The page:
Do you have the courage to make the riskier choice if you know it will make you happy?
That’s the question that faced Canadian entrepreneur Carol Leaman when she sold her share of social analytics company PostRank to Google in 2011. The deal came with a cushy, well-paid job if she was willing to stay on–an offer many founders would have accepted with enthusiasm. But declined to take the job and chose to start over instead. Her story illustrates beautifully how putting your own dreams first and refusing to play it safe can make all the difference for those who dare to do it.
Here’s Leaman’s approach:
1. Ask yourself what makes you happy.
PostRank started out as a free web tool that she developed into a powerful social ranking service that Google knew would fill out its analytics offerings. When the search giant acquired PostRank, the job offer to Leaman for staying on was quite enticing. “It would have doubled my annual compensation, plus given me Google stock and options worth a significant amount,” she says.
Why did she say no? “If I were in my 20s, I would have gone to Google,” she says. But now, in her 40s, “I’m of an age when I know what I’m good at and what is going to make me happy, and my sweet spot is growing an early-stage company from a tiny nut to a big tree.” With PostRank already established, she was ready for a new challenge.
2. Be willing to gamble on yourself.
Turning down the Google job took particular courage because just nine months earlier, Leaman and her husband of 18 years had divorced. It was an amicable split, she says. “We recognized that we are different people who have different goals, and one of the key differences is I am a risk taker.”
Leaman proved her willingness to take a risk when it came to dividing up the couple’s assets. Although both were working at the time of the divorce, Leaman’s husband had spent five years as a stay-at-home dad, allowing her to pursue her career. “I was the ambitious one,” she says.
When it came time to divide up assets, they realized both would be much worse off if they simply split it all down the middle. “I didn’t want to leave him feeling unsafe so I made the decision to take it on the chin myself,” she says. “I looked in the mirror one day and realized that I believe in myself. I’ve always been able to figure out a way forward.”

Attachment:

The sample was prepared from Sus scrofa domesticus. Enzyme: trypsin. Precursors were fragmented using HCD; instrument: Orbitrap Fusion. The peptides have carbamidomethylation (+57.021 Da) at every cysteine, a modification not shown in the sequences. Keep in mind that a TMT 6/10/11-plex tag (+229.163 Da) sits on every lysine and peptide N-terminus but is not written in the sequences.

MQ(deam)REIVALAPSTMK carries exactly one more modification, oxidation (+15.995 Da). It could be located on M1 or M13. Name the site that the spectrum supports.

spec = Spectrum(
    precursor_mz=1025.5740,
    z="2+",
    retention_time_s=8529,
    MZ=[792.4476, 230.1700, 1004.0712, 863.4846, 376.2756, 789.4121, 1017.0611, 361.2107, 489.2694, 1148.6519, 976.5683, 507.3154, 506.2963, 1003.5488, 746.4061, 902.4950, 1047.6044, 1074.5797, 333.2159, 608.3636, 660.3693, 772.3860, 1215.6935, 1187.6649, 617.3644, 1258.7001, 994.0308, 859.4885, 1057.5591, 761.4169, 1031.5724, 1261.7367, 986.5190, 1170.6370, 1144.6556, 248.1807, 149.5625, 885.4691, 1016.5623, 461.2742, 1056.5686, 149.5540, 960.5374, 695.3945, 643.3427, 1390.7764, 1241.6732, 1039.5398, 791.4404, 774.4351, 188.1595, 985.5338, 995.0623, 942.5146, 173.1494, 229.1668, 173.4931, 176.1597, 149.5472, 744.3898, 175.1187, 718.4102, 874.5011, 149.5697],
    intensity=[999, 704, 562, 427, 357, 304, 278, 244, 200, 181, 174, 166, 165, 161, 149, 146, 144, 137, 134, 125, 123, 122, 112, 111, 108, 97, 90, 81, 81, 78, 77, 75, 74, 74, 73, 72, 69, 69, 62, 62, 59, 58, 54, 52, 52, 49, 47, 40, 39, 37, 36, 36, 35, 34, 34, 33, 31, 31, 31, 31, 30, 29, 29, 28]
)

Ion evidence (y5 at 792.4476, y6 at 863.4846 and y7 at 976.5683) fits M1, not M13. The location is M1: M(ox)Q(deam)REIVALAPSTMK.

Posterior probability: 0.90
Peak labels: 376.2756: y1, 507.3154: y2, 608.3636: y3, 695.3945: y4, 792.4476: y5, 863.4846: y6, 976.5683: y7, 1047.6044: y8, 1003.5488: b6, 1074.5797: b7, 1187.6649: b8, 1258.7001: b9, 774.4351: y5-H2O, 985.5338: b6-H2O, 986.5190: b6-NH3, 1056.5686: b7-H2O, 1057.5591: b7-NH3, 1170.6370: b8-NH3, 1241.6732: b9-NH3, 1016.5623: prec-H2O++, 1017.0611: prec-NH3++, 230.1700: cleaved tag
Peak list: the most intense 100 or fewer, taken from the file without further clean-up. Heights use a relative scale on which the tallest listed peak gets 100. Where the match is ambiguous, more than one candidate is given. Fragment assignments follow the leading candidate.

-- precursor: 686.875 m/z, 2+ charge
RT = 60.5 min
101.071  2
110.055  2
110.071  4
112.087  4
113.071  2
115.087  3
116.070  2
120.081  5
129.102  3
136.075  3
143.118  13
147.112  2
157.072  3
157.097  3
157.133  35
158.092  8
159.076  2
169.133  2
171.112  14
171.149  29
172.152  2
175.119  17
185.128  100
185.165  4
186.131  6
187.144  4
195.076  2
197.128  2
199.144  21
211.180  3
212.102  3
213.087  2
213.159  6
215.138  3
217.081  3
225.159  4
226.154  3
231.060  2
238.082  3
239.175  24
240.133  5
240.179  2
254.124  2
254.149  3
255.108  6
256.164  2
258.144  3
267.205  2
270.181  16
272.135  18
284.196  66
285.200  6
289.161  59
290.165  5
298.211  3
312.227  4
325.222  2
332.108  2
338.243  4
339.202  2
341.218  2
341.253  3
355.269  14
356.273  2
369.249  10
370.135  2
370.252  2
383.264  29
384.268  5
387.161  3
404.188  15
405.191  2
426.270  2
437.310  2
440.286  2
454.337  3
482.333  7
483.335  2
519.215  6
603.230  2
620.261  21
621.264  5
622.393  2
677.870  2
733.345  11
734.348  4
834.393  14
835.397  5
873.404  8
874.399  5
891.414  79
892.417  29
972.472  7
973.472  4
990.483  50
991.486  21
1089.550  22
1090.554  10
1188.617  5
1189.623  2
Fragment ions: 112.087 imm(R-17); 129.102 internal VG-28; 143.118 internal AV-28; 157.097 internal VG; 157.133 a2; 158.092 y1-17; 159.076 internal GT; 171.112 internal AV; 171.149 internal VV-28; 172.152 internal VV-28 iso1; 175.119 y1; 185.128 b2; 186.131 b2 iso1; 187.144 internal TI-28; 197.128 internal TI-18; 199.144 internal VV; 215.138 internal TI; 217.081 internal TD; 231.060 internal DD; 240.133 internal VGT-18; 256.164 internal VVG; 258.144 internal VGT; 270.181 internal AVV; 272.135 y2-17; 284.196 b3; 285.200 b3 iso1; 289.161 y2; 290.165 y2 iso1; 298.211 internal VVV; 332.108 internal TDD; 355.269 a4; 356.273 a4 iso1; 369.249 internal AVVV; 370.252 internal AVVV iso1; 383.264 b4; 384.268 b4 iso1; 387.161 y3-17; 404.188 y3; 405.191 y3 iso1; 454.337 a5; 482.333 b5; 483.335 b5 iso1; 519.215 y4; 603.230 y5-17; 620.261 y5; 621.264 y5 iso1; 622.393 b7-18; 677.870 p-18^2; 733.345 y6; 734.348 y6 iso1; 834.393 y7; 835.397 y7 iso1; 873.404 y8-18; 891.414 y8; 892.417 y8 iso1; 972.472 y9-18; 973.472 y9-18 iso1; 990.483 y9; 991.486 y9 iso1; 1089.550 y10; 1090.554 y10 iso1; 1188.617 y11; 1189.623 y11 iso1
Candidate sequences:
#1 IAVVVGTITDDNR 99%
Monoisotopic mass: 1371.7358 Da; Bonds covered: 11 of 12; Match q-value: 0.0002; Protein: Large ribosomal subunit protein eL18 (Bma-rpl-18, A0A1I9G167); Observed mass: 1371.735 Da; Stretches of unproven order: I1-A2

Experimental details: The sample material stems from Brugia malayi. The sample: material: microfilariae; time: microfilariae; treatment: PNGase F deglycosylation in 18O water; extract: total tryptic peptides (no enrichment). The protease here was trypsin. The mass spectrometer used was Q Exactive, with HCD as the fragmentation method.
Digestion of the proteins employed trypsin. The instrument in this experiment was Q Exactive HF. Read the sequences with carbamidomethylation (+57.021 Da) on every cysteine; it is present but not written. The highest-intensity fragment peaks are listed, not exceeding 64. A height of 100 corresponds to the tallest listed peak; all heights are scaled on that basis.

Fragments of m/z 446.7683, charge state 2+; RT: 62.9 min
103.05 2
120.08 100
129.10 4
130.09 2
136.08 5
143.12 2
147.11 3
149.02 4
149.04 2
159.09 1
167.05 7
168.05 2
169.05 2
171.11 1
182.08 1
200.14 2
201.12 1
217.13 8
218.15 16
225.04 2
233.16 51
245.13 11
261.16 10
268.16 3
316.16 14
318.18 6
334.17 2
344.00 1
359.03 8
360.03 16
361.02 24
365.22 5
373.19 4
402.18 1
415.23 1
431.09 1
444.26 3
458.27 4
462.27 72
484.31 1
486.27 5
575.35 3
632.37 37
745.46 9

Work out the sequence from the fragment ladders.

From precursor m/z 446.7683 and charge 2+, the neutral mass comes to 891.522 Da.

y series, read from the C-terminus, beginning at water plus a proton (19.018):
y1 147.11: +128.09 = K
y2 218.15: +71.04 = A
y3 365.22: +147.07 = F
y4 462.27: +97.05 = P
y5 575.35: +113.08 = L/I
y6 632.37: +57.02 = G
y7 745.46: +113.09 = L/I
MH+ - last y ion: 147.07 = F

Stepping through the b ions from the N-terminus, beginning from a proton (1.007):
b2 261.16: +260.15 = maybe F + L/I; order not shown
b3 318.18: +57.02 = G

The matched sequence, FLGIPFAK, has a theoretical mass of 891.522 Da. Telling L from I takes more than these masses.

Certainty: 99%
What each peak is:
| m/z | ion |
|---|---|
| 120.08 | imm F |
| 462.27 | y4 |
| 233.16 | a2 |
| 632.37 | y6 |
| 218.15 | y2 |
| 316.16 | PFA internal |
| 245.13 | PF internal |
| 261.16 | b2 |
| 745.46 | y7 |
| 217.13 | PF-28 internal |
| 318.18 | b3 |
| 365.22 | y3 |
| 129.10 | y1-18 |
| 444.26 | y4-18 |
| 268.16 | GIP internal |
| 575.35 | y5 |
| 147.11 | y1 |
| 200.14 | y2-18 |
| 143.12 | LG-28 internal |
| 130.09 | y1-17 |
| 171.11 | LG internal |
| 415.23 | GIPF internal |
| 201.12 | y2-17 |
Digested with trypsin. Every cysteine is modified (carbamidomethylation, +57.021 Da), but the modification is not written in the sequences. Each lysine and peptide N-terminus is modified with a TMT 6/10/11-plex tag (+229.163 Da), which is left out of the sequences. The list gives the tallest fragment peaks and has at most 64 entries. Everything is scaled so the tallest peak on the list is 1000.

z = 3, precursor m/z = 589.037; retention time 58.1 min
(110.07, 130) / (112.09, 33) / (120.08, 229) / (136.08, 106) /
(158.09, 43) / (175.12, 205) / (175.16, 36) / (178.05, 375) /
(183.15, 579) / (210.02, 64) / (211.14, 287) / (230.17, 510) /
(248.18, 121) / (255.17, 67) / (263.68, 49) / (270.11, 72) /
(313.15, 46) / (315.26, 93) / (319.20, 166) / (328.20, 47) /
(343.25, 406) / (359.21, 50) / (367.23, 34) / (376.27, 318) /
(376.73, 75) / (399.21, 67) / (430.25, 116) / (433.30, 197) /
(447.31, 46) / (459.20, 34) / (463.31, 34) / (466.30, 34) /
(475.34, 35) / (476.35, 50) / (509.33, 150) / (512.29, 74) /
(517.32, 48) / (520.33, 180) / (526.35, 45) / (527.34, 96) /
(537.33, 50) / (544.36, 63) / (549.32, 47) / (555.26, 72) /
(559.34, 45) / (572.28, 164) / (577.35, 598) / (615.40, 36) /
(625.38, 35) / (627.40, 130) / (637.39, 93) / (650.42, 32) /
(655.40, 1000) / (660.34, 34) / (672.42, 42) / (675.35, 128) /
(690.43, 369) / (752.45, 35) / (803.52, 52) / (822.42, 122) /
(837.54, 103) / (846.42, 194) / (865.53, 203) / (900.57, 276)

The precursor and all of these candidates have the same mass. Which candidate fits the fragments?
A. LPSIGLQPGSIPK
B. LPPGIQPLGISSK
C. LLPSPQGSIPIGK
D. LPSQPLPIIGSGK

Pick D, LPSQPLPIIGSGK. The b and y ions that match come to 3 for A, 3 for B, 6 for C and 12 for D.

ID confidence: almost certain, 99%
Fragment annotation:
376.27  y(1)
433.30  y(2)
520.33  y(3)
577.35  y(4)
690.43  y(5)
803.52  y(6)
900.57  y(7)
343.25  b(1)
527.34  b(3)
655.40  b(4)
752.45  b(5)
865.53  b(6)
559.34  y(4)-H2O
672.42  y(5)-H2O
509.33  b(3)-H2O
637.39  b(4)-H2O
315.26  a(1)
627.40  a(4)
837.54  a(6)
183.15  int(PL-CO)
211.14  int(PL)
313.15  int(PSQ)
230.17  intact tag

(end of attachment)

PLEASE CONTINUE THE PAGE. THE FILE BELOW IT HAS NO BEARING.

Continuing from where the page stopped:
And so she agreed to leave her husband with most of the marital assets, taking only her PostRank salary. When the company was sold, she split the proceeds with him as required by Canadian law. Having turned down the Google job and paid off some debts, that left her with about two years’ worth of money to live on, if she was frugal.
3. Double down.
But Leaman wasn’t prepared to be frugal because she’d already found her next opportunity. In the winter of 2010, a few months before Google acquired PostRank, the founders of a start-up called Axonify contacted Leaman, asking for some general advice. At the time, she says, “It was not a company, it was a piece of code and one customer.”
Leaman saw a lot of potential in the new venture, which provides a platform for three-minute daily employee training on any topic, with gamification to reward learning. When PostRank sold, she began thinking that Axonify could be her next venture.
Axonify’s founders wanted to hire her as CEO, but she wanted to be an owner instead. So she found a business partner to invest along with her and help her run the company, and together they bought the founders out. “Basically, I put every cent I had into buying Axonify,” she says now.
That was a big leap for someone with no job, no income, and monthly child support payments. Four years later, it’s looking like the right choice. “When we took it over, we pitched the old platform on the trash heap because it was poorly architected. We hired developers to rebuild it,” she says. In essence, what she’d paid for was the concept and the company’s relationship with a single big-name client, Pep Boys. “We ended 2012 with $300,000 in revenue and four customers, and we’ll end this year with about 12 million in annual revenue and 100 customers,” she says. Those 100 customers are an impressive group that includes Walmart, Johnson & Johnson, and GE.
4. Remember that the safe thing may not be the right thing.
“Taking the Google job was without question the secure option because I had no safety net,” she says. “And I am 1,000 percent glad I made the choice I did because the new company is going to be massively successful.”
That’s the lesson she wants to pass along to other entrepreneurs. “Life is here to challenge us,” she says. “We all have the capability of meeting challenges if we just believe that we can. I’ve always expected to be successful no matter what life threw at me. I feel like a cork bobbing in the ocean–no matter how big the waves I will always pop back up and eventually hit dry land.”
“If your gut tells you to do something that is causing you a lot of stress, think back to how you got past other challenges and just have faith that you will get past this one as well,” she adds. The safe thing to do isn’t always the right thing to do. “So you have to feel OK and secure within yourself.”